While the practice of forest bathing is relatively new, it is growing in popularity world-wide based on its widely proven health benefits of significantly decreasing anxiety, depression, anger, fatigue, and improving sleep by reducing stress-related hormones cortisol and adrenaline.

It’s now its own industry -- being offered as vacation destinations or part of spa packages, and offering certified forest bathing guides; however, none of that is needed to get the benefits for yourself.

How to Experience the Benefits of Forest Bathing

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Forest bathing is as simple as it sounds. You go into the woods, breathe deeply, and enjoy the peace and solitude of the forest. No extra money or guides are needed…just some of your time and a place to go.

Luckily, Pennsylvania has 121 free state parks and 20 state forests that offer places for forest bathing. Green spaces in urban areas offer the restorative benefits of forest bathing as well. Gardens, parks, and trees in urban areas all have been proven to have the same stress-reducing qualities.

So, ready to experience it for yourself? Here’s what you need to do:

  • Make the time to spend in a forested area. Recommendations range from four hours to as little as 10 minutes in nature to reap the health benefits. Go as often as you can make the time for -- the more time, the extended health benefits.
  • Take only the necessities, like something to drink, and insect repellant, sunscreen, a first aid kit, or a blanket or towel to sit on. If you must take your phone, keep it tucked away and the ringer turned off.
  • Find a spot based on your physical abilities and where you are removed as much as possible from the sights and sounds your daily life -- ideally a place with lots of trees. Let your body guide you to where it wants to take you. Don’t rush. Walk slowly to your destination, observing the nature around you. Explore what interests you along the way.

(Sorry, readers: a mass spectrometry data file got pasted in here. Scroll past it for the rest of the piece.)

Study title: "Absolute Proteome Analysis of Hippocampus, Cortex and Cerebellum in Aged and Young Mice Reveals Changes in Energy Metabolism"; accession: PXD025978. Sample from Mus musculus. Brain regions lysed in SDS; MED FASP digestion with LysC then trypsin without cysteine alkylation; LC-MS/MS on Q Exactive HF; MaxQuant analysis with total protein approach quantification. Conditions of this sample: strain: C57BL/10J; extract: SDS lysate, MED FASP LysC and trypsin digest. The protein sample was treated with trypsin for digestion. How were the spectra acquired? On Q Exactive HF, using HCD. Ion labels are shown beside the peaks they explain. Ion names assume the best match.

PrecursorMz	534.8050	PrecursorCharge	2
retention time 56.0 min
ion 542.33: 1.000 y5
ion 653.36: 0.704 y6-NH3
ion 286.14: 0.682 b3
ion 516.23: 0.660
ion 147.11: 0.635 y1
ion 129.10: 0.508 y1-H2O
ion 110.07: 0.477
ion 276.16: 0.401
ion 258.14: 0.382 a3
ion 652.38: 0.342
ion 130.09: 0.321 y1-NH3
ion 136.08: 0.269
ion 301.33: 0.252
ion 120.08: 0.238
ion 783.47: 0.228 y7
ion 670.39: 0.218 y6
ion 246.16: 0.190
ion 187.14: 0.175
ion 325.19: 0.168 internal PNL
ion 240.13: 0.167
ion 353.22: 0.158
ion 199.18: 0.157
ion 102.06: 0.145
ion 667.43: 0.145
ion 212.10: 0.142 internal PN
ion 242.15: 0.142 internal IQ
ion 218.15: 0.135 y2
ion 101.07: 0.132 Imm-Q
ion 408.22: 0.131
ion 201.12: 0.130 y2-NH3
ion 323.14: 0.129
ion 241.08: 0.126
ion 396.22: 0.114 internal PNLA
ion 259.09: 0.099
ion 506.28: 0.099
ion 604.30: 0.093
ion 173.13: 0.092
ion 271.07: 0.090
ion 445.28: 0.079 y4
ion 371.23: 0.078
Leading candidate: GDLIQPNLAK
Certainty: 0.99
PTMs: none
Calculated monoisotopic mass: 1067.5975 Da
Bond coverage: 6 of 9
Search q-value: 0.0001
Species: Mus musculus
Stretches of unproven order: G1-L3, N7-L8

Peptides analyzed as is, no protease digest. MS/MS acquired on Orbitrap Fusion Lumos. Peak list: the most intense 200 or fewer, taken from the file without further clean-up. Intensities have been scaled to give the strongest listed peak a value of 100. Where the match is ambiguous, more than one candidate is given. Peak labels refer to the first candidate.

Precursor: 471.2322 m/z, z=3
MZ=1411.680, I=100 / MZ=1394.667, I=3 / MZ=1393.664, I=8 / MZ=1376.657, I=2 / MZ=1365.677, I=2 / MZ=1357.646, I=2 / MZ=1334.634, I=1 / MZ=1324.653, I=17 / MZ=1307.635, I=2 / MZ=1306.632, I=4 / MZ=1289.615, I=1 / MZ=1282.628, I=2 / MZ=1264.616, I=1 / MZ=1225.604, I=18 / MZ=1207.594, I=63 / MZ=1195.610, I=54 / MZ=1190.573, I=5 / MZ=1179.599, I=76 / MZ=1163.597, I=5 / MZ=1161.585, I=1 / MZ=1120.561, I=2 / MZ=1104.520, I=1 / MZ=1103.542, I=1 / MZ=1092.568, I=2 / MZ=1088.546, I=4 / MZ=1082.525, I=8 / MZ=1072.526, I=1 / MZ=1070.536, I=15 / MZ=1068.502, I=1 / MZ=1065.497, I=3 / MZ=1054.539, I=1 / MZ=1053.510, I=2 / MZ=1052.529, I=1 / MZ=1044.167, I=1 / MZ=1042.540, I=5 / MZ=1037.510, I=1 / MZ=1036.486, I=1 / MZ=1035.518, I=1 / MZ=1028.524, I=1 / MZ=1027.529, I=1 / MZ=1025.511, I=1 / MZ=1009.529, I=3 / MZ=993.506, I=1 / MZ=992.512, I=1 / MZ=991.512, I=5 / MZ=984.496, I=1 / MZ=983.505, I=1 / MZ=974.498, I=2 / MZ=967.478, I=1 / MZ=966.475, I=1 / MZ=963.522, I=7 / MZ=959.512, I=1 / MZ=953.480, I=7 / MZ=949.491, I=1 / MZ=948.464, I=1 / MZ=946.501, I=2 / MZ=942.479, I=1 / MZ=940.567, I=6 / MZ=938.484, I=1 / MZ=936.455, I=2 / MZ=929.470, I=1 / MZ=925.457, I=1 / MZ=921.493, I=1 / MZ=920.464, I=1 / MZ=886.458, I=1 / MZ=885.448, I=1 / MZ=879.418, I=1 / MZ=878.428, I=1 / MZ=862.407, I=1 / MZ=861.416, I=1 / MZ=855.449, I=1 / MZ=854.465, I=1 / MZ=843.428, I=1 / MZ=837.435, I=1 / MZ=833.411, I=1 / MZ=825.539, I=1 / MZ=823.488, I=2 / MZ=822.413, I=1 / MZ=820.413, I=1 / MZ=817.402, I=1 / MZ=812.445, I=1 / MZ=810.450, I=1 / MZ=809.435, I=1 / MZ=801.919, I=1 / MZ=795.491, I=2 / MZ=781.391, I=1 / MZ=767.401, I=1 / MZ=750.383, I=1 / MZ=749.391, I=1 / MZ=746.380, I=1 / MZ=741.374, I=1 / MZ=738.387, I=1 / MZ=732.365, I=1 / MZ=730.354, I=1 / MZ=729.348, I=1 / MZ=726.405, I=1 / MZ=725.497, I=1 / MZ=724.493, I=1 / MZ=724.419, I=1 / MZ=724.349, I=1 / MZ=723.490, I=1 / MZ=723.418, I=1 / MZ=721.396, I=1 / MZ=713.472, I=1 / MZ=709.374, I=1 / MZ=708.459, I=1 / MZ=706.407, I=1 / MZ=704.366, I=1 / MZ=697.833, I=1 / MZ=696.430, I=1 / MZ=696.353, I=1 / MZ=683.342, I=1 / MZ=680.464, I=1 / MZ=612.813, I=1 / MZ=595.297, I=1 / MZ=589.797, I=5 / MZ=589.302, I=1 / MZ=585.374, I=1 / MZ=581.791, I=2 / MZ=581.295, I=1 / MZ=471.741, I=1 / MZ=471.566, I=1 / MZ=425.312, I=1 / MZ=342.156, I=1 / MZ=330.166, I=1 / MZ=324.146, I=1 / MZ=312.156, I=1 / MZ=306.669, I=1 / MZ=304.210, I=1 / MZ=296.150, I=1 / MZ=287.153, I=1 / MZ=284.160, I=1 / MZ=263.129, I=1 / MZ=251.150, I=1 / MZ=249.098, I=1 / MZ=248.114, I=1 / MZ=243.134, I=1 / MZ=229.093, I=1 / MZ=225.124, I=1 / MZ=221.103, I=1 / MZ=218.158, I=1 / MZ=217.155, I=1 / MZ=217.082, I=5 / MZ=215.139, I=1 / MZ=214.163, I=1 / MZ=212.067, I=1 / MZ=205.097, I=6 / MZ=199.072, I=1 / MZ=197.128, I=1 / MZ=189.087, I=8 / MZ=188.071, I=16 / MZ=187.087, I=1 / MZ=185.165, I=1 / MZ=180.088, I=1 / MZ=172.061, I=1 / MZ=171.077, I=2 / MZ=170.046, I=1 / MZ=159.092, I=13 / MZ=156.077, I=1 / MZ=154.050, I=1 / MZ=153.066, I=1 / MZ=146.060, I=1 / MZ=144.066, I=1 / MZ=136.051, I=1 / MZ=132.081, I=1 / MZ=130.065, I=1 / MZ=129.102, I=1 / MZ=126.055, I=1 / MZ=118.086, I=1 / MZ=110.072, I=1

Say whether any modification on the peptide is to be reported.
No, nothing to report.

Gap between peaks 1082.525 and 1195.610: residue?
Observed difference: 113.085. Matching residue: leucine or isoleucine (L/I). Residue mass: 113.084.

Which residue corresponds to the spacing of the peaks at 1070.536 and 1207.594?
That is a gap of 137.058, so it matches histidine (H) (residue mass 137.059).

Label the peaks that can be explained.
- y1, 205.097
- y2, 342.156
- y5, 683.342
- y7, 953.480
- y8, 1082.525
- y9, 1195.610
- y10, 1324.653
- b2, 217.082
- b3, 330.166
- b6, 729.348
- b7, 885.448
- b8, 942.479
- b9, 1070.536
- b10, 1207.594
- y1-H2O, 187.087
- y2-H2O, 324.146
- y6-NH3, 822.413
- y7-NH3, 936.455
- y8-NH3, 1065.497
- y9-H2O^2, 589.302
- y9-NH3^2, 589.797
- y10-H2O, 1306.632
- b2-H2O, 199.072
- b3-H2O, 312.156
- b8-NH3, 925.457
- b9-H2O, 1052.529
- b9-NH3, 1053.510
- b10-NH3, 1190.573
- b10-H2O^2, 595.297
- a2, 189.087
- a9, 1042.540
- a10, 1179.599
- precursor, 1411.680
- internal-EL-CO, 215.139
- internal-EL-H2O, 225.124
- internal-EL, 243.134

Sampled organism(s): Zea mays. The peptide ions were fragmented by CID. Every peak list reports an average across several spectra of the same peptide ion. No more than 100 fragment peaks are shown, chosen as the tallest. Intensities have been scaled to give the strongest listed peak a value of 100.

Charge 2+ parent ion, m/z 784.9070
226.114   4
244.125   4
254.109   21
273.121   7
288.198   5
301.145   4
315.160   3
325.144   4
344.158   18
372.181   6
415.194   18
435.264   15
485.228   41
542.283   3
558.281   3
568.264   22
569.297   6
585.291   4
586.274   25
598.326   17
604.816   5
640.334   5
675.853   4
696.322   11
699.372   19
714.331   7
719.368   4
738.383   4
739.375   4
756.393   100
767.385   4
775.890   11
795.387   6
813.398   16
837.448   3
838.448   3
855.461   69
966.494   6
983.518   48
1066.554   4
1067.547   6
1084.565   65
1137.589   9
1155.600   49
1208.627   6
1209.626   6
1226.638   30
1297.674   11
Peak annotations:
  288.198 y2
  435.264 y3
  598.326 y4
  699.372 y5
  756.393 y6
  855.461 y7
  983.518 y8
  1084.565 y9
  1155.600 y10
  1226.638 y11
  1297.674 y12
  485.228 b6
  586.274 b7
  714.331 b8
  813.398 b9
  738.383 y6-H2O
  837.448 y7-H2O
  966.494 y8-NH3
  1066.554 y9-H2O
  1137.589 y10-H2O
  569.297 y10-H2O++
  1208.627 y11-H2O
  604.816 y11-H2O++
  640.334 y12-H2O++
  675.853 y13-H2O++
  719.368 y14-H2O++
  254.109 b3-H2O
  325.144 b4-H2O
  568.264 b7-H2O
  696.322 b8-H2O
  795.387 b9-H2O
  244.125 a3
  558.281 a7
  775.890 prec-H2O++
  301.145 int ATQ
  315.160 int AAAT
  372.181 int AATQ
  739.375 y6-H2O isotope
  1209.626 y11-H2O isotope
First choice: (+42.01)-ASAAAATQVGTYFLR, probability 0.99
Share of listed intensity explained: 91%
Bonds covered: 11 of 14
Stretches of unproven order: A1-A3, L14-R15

• Be still. Take deep breaths and take in your surroundings using your senses. What do you feel, smell, hear, see? Watch for animals and birds. Examine the light coming through, leaves, or tree markings. The goal is to not think about what may be on your mind, but to practice mindfulness -- taking in your present surroundings.
  • Take notice of how you feel afterwards. Do you feel more at ease, or were able to focus? Did you sleep better?

Remember, its not about getting to a destination or reaching a goal. It’s just about letting nature in.

Explore different places until you find what helps you become calm and relaxed. Some people may want to be close or on water, others may prefer the deep solitude of a secluded forest, while others may prefer a park bench.

Wherever you choose, connecting with nature will make you healthier and happier.

Find outdoor places to explore at DCNR’s website.